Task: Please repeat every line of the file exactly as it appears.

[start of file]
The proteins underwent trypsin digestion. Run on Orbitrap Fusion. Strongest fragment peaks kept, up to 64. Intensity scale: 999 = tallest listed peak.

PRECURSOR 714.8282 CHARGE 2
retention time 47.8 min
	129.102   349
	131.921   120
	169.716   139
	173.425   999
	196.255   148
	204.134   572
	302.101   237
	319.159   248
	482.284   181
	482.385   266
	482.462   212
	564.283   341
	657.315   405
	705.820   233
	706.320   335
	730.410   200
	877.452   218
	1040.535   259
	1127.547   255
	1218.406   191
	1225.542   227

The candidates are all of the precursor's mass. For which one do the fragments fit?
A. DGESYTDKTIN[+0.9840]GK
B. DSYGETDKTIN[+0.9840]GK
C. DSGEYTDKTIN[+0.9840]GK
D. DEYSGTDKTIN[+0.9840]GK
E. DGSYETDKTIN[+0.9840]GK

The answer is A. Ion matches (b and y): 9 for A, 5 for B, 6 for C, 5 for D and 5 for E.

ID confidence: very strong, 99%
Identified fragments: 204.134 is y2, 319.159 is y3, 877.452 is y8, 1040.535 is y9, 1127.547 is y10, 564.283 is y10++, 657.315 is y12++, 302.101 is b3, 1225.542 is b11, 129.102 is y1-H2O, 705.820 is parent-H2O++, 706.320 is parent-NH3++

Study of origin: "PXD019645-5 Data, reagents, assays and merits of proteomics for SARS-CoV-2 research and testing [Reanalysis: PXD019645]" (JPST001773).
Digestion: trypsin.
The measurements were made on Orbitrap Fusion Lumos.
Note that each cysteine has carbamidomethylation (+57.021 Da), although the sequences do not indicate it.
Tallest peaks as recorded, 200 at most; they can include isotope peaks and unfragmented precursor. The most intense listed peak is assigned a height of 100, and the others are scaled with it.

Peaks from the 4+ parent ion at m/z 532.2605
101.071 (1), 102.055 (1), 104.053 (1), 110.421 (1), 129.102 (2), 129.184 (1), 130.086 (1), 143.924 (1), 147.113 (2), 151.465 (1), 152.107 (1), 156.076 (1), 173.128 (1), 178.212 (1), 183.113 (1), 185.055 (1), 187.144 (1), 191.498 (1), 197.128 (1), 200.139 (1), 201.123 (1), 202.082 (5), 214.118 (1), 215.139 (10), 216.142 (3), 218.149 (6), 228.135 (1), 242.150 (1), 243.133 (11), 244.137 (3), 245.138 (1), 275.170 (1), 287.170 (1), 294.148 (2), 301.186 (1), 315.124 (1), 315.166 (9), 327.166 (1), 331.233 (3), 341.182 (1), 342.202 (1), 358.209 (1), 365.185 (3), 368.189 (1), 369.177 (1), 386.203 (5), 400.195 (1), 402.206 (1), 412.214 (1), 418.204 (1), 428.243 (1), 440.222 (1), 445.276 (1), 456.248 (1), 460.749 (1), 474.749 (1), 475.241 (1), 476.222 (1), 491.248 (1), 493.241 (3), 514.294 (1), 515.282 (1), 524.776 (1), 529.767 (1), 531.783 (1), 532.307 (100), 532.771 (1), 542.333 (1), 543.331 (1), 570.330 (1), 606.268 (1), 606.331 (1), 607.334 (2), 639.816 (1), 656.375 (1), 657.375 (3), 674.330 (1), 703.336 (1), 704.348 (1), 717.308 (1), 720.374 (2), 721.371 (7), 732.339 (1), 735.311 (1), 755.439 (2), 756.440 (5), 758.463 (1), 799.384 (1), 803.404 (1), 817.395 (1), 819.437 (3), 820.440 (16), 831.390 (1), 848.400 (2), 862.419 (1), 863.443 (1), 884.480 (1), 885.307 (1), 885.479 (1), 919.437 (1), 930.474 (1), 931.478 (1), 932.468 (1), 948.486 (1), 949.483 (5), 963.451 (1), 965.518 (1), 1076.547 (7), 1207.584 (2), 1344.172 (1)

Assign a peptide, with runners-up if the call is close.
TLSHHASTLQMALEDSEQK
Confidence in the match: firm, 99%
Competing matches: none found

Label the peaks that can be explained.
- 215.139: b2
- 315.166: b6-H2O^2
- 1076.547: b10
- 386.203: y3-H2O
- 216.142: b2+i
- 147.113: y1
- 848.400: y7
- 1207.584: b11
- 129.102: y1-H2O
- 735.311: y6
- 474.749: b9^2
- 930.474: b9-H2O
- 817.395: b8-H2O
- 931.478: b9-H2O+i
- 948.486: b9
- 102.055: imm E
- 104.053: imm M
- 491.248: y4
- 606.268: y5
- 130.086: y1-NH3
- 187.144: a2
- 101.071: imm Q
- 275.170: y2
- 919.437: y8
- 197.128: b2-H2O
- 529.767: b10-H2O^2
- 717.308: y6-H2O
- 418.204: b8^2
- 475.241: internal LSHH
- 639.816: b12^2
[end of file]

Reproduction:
The proteins underwent trypsin digestion. Run on Orbitrap Fusion. Strongest fragment peaks kept, up to 64. Intensity scale: 999 = tallest listed peak.

PRECURSOR 714.8282 CHARGE 2
retention time 47.8 min
	129.102   349
	131.921   120
	169.716   139
	173.425   999
	196.255   148
	204.134   572
	302.101   237
	319.159   248
	482.284   181
	482.385   266
	482.462   212
	564.283   341
	657.315   405
	705.820   233
	706.320   335
	730.410   200
	877.452   218
	1040.535   259
	1127.547   255
	1218.406   191
	1225.542   227

The candidates are all of the precursor's mass. For which one do the fragments fit?
A. DGESYTDKTIN[+0.9840]GK
B. DSYGETDKTIN[+0.9840]GK
C. DSGEYTDKTIN[+0.9840]GK
D. DEYSGTDKTIN[+0.9840]GK
E. DGSYETDKTIN[+0.9840]GK

The answer is A. Ion matches (b and y): 9 for A, 5 for B, 6 for C, 5 for D and 5 for E.

ID confidence: very strong, 99%
Identified fragments: 204.134 is y2, 319.159 is y3, 877.452 is y8, 1040.535 is y9, 1127.547 is y10, 564.283 is y10++, 657.315 is y12++, 302.101 is b3, 1225.542 is b11, 129.102 is y1-H2O, 705.820 is parent-H2O++, 706.320 is parent-NH3++

Study of origin: "PXD019645-5 Data, reagents, assays and merits of proteomics for SARS-CoV-2 research and testing [Reanalysis: PXD019645]" (JPST001773).
Digestion: trypsin.
The measurements were made on Orbitrap Fusion Lumos.
Note that each cysteine has carbamidomethylation (+57.021 Da), although the sequences do not indicate it.
Tallest peaks as recorded, 200 at most; they can include isotope peaks and unfragmented precursor. The most intense listed peak is assigned a height of 100, and the others are scaled with it.

Peaks from the 4+ parent ion at m/z 532.2605
101.071 (1), 102.055 (1), 104.053 (1), 110.421 (1), 129.102 (2), 129.184 (1), 130.086 (1), 143.924 (1), 147.113 (2), 151.465 (1), 152.107 (1), 156.076 (1), 173.128 (1), 178.212 (1), 183.113 (1), 185.055 (1), 187.144 (1), 191.498 (1), 197.128 (1), 200.139 (1), 201.123 (1), 202.082 (5), 214.118 (1), 215.139 (10), 216.142 (3), 218.149 (6), 228.135 (1), 242.150 (1), 243.133 (11), 244.137 (3), 245.138 (1), 275.170 (1), 287.170 (1), 294.148 (2), 301.186 (1), 315.124 (1), 315.166 (9), 327.166 (1), 331.233 (3), 341.182 (1), 342.202 (1), 358.209 (1), 365.185 (3), 368.189 (1), 369.177 (1), 386.203 (5), 400.195 (1), 402.206 (1), 412.214 (1), 418.204 (1), 428.243 (1), 440.222 (1), 445.276 (1), 456.248 (1), 460.749 (1), 474.749 (1), 475.241 (1), 476.222 (1), 491.248 (1), 493.241 (3), 514.294 (1), 515.282 (1), 524.776 (1), 529.767 (1), 531.783 (1), 532.307 (100), 532.771 (1), 542.333 (1), 543.331 (1), 570.330 (1), 606.268 (1), 606.331 (1), 607.334 (2), 639.816 (1), 656.375 (1), 657.375 (3), 674.330 (1), 703.336 (1), 704.348 (1), 717.308 (1), 720.374 (2), 721.371 (7), 732.339 (1), 735.311 (1), 755.439 (2), 756.440 (5), 758.463 (1), 799.384 (1), 803.404 (1), 817.395 (1), 819.437 (3), 820.440 (16), 831.390 (1), 848.400 (2), 862.419 (1), 863.443 (1), 884.480 (1), 885.307 (1), 885.479 (1), 919.437 (1), 930.474 (1), 931.478 (1), 932.468 (1), 948.486 (1), 949.483 (5), 963.451 (1), 965.518 (1), 1076.547 (7), 1207.584 (2), 1344.172 (1)

Assign a peptide, with runners-up if the call is close.
TLSHHASTLQMALEDSEQK
Confidence in the match: firm, 99%
Competing matches: none found

Label the peaks that can be explained.
- 215.139: b2
- 315.166: b6-H2O^2
- 1076.547: b10
- 386.203: y3-H2O
- 216.142: b2+i
- 147.113: y1
- 848.400: y7
- 1207.584: b11
- 129.102: y1-H2O
- 735.311: y6
- 474.749: b9^2
- 930.474: b9-H2O
- 817.395: b8-H2O
- 931.478: b9-H2O+i
- 948.486: b9
- 102.055: imm E
- 104.053: imm M
- 491.248: y4
- 606.268: y5
- 130.086: y1-NH3
- 187.144: a2
- 101.071: imm Q
- 275.170: y2
- 919.437: y8
- 197.128: b2-H2O
- 529.767: b10-H2O^2
- 717.308: y6-H2O
- 418.204: b8^2
- 475.241: internal LSHH
- 639.816: b12^2